In search of ponies: Joining the rat race

Sharna Johnson

I had a rat roaming around in my house.

Before you get alarmed or too disgusted, he wasn’t the kind found in New York subways or unsavory restaurants, not that that minor detail entirely mitigates the situation, but it helps a little.

To the contrary, he was a nutritionally well-balanced, plump, not-so-little morsel who turned the tables of fortune in his favor.

And to be honest, he capitalized on my oversight in forgetting to replace the cap on a feed hole in the roof of his cage.

I discovered he had absconded through said escape route when I went to feed him on my way out the door to work.

Now I have to say this guy had a lucky streak.

He lived in the snake cage with a 7-foot boa overnight, snuggling up with her to sleep before I finally gave up and put him in his own cage out of fear he might end up snacking on her — yes, it really is an “eat or be eaten” world out there where rats nibble on snakes that don’t strike first.

And I have to admit, always the champion of the underdog, I secretly cheered for him when I saw he had survived the encounter where so many before him have failed.

So standing in front of the empty cage, and knowing he was somewhere in the room watching me with his beady little eyes and laughing, I was again struck by the thought that this guy just wasn’t going down that easy.

Gilligan, however, had different ideas.

Finally showing some talent other than a propensity for mischief and the ability to spin in mid-air, I heard loud sniffing and saw wagging tail and butt-o-terrier-mutt sticking out from under the bed.

And it was on

Belly crawling, whining, wiggling between storage boxes and flying over the bed to get to the other side of the room — there went my boy.

I saw the scurrying black specter here and there, followed by a scruffy black and white blur as they dove into the closet, back under the bed, over the bed, under the desk, behind the desk then back to the closest.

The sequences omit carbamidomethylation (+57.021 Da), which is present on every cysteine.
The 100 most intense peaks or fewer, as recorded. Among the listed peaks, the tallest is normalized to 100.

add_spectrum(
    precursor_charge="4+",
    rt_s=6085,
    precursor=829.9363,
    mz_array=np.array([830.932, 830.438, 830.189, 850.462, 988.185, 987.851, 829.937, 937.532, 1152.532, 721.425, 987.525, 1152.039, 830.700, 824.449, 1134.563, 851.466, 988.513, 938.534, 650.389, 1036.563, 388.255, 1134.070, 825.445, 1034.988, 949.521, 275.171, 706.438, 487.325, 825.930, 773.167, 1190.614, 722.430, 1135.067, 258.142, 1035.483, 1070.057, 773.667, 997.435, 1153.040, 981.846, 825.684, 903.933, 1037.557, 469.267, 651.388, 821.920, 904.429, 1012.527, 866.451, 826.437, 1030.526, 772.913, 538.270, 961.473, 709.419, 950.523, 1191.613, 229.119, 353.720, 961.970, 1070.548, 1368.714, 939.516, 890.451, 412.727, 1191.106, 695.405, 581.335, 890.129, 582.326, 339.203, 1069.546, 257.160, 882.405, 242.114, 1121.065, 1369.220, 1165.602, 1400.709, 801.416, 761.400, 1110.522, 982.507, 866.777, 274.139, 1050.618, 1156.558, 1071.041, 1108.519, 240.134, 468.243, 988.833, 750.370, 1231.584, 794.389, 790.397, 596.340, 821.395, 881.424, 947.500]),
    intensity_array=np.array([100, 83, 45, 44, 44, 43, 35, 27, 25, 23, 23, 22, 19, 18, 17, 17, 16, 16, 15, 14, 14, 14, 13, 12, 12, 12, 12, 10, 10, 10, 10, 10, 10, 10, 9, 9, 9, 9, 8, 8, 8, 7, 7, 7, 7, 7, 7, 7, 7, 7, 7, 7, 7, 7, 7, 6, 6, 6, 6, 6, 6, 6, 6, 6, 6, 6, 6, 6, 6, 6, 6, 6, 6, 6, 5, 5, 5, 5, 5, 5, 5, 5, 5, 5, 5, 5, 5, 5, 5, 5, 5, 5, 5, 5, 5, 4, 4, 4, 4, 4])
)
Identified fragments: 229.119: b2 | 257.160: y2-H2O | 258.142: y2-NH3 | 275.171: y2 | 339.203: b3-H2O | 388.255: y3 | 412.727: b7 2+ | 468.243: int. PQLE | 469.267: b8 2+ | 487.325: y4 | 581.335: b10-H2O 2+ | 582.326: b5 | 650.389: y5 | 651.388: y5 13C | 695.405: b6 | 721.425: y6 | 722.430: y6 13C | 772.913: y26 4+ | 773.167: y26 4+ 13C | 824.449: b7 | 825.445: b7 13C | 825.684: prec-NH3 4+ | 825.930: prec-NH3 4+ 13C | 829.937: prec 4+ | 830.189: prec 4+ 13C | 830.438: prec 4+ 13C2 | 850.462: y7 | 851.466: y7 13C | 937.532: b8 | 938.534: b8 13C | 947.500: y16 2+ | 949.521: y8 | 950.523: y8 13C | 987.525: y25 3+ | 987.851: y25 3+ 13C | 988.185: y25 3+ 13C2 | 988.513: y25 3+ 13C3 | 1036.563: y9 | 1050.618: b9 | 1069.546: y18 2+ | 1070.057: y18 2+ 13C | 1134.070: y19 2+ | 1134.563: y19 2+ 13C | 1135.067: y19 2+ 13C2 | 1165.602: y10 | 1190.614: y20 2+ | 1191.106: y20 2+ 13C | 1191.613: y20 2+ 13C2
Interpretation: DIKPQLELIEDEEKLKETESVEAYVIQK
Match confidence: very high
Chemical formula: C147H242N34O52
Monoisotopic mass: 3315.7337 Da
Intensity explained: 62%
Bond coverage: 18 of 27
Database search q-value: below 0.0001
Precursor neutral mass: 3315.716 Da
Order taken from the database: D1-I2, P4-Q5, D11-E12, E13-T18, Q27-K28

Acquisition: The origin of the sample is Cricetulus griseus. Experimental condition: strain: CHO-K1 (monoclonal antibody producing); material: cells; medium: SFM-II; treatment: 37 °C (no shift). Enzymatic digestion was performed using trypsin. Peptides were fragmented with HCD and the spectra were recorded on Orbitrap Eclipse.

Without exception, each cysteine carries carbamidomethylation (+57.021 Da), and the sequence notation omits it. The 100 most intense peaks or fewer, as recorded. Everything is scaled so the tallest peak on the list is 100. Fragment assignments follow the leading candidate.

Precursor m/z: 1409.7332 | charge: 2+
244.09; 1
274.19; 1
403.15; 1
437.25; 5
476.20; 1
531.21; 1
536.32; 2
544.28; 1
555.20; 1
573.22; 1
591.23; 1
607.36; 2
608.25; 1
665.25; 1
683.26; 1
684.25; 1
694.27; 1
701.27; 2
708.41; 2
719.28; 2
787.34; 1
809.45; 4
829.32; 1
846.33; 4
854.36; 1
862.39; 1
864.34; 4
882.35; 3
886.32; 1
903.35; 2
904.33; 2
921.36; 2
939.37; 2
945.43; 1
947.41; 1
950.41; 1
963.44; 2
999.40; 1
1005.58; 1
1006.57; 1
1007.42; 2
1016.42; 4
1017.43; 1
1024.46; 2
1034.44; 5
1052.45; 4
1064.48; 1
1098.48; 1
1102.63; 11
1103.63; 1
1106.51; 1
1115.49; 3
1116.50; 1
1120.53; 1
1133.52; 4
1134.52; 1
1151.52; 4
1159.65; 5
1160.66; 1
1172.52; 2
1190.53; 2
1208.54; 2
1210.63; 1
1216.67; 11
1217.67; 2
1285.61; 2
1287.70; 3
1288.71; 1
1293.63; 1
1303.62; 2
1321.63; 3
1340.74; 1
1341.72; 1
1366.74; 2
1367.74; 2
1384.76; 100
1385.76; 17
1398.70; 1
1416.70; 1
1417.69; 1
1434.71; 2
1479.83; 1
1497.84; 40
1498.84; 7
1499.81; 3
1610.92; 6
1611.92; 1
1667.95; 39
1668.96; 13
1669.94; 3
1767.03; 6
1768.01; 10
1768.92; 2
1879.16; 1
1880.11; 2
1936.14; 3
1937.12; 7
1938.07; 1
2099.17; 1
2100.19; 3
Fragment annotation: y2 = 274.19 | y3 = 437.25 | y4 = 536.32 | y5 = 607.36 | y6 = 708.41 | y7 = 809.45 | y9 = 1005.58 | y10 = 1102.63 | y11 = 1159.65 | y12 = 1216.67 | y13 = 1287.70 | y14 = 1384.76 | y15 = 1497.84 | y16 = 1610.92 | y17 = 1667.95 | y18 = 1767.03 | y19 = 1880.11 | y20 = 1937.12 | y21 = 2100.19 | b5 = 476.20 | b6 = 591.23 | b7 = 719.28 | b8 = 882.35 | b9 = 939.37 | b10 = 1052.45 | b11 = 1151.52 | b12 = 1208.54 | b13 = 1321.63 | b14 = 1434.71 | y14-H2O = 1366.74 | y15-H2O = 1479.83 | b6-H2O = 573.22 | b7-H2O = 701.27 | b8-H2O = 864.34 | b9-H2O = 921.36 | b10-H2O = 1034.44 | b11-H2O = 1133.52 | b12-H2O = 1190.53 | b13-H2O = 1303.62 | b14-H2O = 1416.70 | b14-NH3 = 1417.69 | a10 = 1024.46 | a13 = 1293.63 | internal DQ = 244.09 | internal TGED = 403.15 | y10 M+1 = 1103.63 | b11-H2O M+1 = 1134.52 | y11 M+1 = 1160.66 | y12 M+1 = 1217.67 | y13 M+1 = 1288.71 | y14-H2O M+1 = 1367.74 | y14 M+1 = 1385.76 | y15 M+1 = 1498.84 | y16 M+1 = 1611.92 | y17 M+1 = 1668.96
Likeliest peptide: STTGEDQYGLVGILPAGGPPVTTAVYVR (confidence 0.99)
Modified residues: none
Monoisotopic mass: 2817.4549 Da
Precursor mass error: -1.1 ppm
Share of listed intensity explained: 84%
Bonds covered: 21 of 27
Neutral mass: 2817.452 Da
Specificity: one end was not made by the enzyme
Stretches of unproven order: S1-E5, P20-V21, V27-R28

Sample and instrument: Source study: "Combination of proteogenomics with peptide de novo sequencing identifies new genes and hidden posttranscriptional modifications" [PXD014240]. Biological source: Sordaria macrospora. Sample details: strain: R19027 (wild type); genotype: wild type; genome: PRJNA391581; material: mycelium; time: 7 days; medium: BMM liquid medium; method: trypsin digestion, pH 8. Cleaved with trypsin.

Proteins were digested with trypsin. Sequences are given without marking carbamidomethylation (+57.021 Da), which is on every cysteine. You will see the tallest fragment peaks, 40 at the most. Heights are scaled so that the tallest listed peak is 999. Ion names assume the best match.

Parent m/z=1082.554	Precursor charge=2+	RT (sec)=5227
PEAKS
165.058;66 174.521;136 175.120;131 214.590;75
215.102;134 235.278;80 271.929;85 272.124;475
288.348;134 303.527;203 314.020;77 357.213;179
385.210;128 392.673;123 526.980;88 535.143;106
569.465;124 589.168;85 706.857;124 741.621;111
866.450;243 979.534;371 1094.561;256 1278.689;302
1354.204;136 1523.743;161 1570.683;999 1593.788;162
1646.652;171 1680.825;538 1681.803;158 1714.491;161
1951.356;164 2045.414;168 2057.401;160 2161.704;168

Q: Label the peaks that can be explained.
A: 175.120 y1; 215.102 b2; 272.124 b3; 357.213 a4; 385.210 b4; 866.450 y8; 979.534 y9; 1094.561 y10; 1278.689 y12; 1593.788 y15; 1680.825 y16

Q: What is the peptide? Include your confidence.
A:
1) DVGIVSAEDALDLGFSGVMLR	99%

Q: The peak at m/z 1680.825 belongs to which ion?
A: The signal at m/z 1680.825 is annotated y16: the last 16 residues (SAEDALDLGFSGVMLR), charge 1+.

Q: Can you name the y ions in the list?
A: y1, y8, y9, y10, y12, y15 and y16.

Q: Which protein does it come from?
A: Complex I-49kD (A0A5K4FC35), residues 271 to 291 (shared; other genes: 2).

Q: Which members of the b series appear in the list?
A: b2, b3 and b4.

Feeling like a clumsy giant dropped into a high speed cartoon with the characters squishing and springing and flying, I tried to keep up, grabbing the stack of books that was sliding, or trying to stop the box of Christmas decorations from toppling.

“Forget the rat, catch the dog,” I thought, recognizing the dog had unseated the rat as the most acute issue at hand.

Finally collaring his 20-some-pounds of quivering go-get-em, I ran for the door, his legs still scurrying in the air not ready to concede the race.

Safely on the other side of the door, I took a deep breath and decided to save the hunt for another time.

And I promised if/when I caught my new roommate, I wouldn’t feed him to the snake, after all, the underdog (or rat) has to win sometime.

Over the next few days I put things out for him to snack on and a small thing of water, checking the room several times a day to try and catch him — to no avail.

I’m guessing he never found the water and food, because I did eventually find him, and let’s just say he didn’t win.

Next time maybe we’ll go ahead and try it Gilligan’s way.

Sharna Johnson is a staff writer for Freedom New Mexico. She can be reached at